Stranger Things is without doubt the best example of event television since Game of Thrones. So, three years after events in Westeros came to a dismal climax, what do those in Hawkins, Indiana tell us about the state of television?
First off, there will be spoilers below. We’ll try to keep them to a minimum, but if you haven’t watched the whole of Season 4 of the Duffer Brothers’ Netflix leviathan, Stranger Things, some things may very well leak around the edges - it’s that sort of show.
But then, it’s that sort of cultural phenomenon. It has united what has become a famously fragmented television audience into single whole, working across generations and across technologies. So, what does its success tell us about the state of television in 2022? Well, first…
- Water cooler TV is still very possible
It has long been tempting to assume that audiences are too fragmented nowadays to create that enormous surge of interest where it appears that everyone, everywhere is talking about the same thing. Netflix has something like 220 million subscribers worldwide, but given that the all-time record audience for a non-sporting event in the US alone is just over 100 million (the 1983 finale of M*A*S*H*, since you ask), it is obviously a comparatively limited audience. Even if you figure in password sharing and illegal streaming, a streaming service cannot reach anything like the numbers that traditional TV services can.
But then, Game of Thrones did and that was theoretically a Pay-TV only experience (in practise it was the most pirated TV show each year of its run). If anything, though, Stranger Things has done even better. From providing the soundtrack to the summer in the shape of Kate Bush’s 35 year old masterpiece ‘Running up that Hill’, to temporarily crashing Netflix’s servers when Volume 2 released at 3am EST on 1 July, Stranger Things has woven itself quite spectacularly into the cultural zeitgeist. And it’s managed to do that effectively over the course of two long weekends. Thrones kept itself to traditional weekly release schedules, while Things has maintained the binge drop that Netflix has pioneered. Which leads us to point 2.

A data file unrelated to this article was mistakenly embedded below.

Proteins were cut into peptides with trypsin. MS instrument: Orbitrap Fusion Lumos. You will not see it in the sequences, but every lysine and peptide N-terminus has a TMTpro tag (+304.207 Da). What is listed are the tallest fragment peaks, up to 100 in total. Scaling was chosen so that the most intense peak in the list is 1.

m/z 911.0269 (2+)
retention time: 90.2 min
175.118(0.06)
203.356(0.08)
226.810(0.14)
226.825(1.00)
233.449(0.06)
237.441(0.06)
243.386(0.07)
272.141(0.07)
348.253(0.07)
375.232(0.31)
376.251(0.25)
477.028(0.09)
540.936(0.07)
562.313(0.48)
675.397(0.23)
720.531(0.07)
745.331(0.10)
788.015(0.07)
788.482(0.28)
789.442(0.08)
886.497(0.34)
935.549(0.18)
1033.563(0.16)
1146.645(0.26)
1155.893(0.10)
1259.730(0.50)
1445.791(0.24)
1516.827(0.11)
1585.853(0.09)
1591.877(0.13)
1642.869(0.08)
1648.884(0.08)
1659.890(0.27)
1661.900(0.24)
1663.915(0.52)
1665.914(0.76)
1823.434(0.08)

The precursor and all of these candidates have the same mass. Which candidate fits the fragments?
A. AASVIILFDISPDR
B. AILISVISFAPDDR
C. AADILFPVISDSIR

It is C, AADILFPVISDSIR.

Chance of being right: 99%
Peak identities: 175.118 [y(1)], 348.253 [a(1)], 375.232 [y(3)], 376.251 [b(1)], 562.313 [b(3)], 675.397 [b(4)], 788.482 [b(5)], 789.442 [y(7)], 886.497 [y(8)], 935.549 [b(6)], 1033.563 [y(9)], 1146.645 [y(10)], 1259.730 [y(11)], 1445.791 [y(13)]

2. It’s Netflix 1 : Disney+ 0
Figures for Vol 2 are yet to come out, but when it comes to Vol 1 we know that 287 million viewing hours were logged in the three days after the show was added to the platform. That comfortably overtakes Bridgerton Season 2’s 193 million hours debut weekend, making it the biggest opening weekend ever for an English-language series on Netflix. It also reached the number one spot in Netflix’s Top 10 rankings in 83 of 93 countries (it made the Top 10 in the remaining ten).
Where it gets interesting is when US audience specialist Nielsen had a peak into the numbers and started comparing the opening weekend of Stranger Things to that of Disney+’s Obi-Wan Kenobi.
More people (6.2 million) watched the first episode of Obi-Wan Kenobi than the first episode of Stranger Things (6.0 million) on the first day of US release. However, it’s a long game nowadays, and, by the end of the premiere weekend, Stranger Things Episode 1 had attracted 12.7 million viewers up against Obi-Wan Episode 1’s 11.2 million viewers.
However, we’re in a new television universe nowadays, and Nielsen also looked at minutes viewed. Here, the difference in episode duration (Obi-Wan Kenobi Season 1, Episode 1 was a fairly typical broadcast 53 minutes vs. a hefty 76 minutes for Stranger Things Season 4, Episode 1) had a huge impact on the figures, helping Stranger Things open up a decent lead with 967 million minutes viewed vs 592 million.
Why does this matter? Because both services are going to launch ad-driven versions in the next few months, reasoning that am ad-supported lower monthly cost will allow them to ride the coming recession and still keep expanding. More viewed minutes means more chances to serve up ads, and that means in turn that longer episodes may well become the norm rather than the exception.
3. We need more figures